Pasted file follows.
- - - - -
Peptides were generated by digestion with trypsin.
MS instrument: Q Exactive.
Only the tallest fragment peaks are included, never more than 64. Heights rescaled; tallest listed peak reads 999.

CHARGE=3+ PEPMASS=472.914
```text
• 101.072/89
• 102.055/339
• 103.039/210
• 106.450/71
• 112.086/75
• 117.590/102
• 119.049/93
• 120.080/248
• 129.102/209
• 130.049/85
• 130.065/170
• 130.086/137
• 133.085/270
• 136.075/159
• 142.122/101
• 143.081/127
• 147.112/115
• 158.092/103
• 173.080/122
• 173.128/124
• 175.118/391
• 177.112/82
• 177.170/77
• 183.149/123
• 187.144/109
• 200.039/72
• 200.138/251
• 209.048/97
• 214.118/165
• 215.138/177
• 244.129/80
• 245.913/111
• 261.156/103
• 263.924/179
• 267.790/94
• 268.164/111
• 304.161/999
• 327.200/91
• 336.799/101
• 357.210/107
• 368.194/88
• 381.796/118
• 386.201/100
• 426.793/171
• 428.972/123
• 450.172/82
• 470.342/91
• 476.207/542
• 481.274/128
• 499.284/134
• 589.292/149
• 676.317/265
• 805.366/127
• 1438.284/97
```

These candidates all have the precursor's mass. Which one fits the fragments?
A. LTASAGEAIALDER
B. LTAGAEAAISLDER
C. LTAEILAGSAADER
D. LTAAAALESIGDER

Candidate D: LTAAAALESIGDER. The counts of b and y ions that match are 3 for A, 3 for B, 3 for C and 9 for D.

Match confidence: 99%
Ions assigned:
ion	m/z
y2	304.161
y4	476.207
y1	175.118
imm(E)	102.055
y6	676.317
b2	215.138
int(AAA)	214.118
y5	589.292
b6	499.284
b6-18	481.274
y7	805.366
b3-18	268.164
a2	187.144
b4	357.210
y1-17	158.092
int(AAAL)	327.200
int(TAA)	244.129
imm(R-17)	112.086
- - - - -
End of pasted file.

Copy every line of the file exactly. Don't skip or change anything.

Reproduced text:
Peptides were generated by digestion with trypsin.
MS instrument: Q Exactive.
Only the tallest fragment peaks are included, never more than 64. Heights rescaled; tallest listed peak reads 999.

CHARGE=3+ PEPMASS=472.914
```text
• 101.072/89
• 102.055/339
• 103.039/210
• 106.450/71
• 112.086/75
• 117.590/102
• 119.049/93
• 120.080/248
• 129.102/209
• 130.049/85
• 130.065/170
• 130.086/137
• 133.085/270
• 136.075/159
• 142.122/101
• 143.081/127
• 147.112/115
• 158.092/103
• 173.080/122
• 173.128/124
• 175.118/391
• 177.112/82
• 177.170/77
• 183.149/123
• 187.144/109
• 200.039/72
• 200.138/251
• 209.048/97
• 214.118/165
• 215.138/177
• 244.129/80
• 245.913/111
• 261.156/103
• 263.924/179
• 267.790/94
• 268.164/111
• 304.161/999
• 327.200/91
• 336.799/101
• 357.210/107
• 368.194/88
• 381.796/118
• 386.201/100
• 426.793/171
• 428.972/123
• 450.172/82
• 470.342/91
• 476.207/542
• 481.274/128
• 499.284/134
• 589.292/149
• 676.317/265
• 805.366/127
• 1438.284/97
```

These candidates all have the precursor's mass. Which one fits the fragments?
A. LTASAGEAIALDER
B. LTAGAEAAISLDER
C. LTAEILAGSAADER
D. LTAAAALESIGDER

Candidate D: LTAAAALESIGDER. The counts of b and y ions that match are 3 for A, 3 for B, 3 for C and 9 for D.

Match confidence: 99%
Ions assigned:
ion	m/z
y2	304.161
y4	476.207
y1	175.118
imm(E)	102.055
y6	676.317
b2	215.138
int(AAA)	214.118
y5	589.292
b6	499.284
b6-18	481.274
y7	805.366
b3-18	268.164
a2	187.144
b4	357.210
y1-17	158.092
int(AAAL)	327.200
int(TAA)	244.129
imm(R-17)	112.086